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Helping Your Child Through COVID Distress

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Leslie Becker-Phelps, PhD - Blogs
By Leslie Becker-Phelps, PhDPsychologistMarch 03, 2021

This year of living under COVID-19 restrictions has affected all of us, including our children. They’ve had to stay inside (along with their stressed parents), cut off from friends, with their routines disrupted. This powerful experience will affect them for years to come. But it does not have to be a wholly negative one. You can use it as an opportunity to help them learn to cope with stress.

During childhood, we learn who we are and how to manage ourselves in the world. Children are greatly affected by how their parents treat them on a daily basis and guide them through difficult times -- even adolescents absorb messages their parents give them (despite their frequent self-absorption and focus on peers). While you may not realize it, your children will carry these lessons into adulthood.

You can help your children grow from their current pandemic experiences by reinforcing these four basic messages:

  • You are not the problem. Your child may feel stressed, afraid, and out of sorts during this time. These feelings can be distressing and may leave your child questioning what’s wrong with them. By validating their feelings and letting them know that these are understandable reactions, they will learn that they are OK.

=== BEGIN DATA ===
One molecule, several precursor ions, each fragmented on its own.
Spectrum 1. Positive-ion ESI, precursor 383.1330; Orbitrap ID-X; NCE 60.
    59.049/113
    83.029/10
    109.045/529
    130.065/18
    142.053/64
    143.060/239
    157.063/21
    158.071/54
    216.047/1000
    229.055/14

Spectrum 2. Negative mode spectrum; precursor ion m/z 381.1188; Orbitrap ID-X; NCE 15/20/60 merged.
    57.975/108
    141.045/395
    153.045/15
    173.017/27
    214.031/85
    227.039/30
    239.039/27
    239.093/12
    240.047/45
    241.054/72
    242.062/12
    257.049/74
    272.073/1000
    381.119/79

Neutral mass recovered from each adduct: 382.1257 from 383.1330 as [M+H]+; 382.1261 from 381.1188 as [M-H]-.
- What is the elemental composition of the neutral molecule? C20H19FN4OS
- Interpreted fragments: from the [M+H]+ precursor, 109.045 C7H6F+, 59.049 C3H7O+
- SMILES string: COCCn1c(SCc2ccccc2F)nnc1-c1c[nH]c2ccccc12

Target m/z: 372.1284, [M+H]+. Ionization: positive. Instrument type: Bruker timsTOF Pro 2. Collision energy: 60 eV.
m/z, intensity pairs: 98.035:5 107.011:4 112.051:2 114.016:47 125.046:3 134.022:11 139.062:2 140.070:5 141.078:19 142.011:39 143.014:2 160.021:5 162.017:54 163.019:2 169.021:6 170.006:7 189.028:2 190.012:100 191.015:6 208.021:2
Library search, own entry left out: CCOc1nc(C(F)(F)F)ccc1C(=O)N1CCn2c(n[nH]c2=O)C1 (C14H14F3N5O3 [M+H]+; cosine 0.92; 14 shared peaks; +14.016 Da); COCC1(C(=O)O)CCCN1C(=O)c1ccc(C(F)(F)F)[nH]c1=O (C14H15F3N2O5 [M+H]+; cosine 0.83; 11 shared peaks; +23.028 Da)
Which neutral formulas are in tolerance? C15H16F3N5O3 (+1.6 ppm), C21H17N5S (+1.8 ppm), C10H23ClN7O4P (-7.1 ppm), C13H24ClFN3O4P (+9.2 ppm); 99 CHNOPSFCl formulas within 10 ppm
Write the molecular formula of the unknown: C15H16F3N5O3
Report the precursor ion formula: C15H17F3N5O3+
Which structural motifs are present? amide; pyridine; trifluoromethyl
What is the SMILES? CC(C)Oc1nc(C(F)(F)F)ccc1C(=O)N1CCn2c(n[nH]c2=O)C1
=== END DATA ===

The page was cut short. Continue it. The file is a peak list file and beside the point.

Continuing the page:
• This time of stress and distress will pass. Despite how it might feel, this pandemic will not last forever. Restrictions will eventually be lifted, they will return to school and seeing friends in person, and life will move on. Letting your child know this (and reminding yourself of it) can help ease their concerns.
  • There are things you can do to help yourself. Encourage your child to find ways to enjoy their time at home. They might enjoy crafts, learning something new, or reading. Though they may not be able to meet in person with friends, they can enjoy time together virtually. And if they feel anxious or sad, they can do these same things to help them through those tough times.
  • You are not alone. Let them know that everyone needs help sometimes. With that in mind, encourage them to seek support from you or another responsible adult who they trust.

Adults who feel the healthiest and happiest tend to feel positively about themselves, know that they can manage through difficulties, and see important people in their lives as emotionally there for them. By teaching your children to view themselves and others in these ways, you will be preparing them to thrive throughout their lives, even as they face inevitable difficulties.

 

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About the Author
Leslie Becker-Phelps, PhD

Dr. Becker-Phelps is a licensed psychologist in NJ and NY, and is on staff at Robert Wood Johnson University Hospital, Somerset. She is dedicated to helping people understand themselves and what they need to do to become emotionally and psychologically healthy. She accomplishes this through her work as a psychotherapist, speaker and writer. She is the author of Bouncing Back from Rejection and Insecure in Love.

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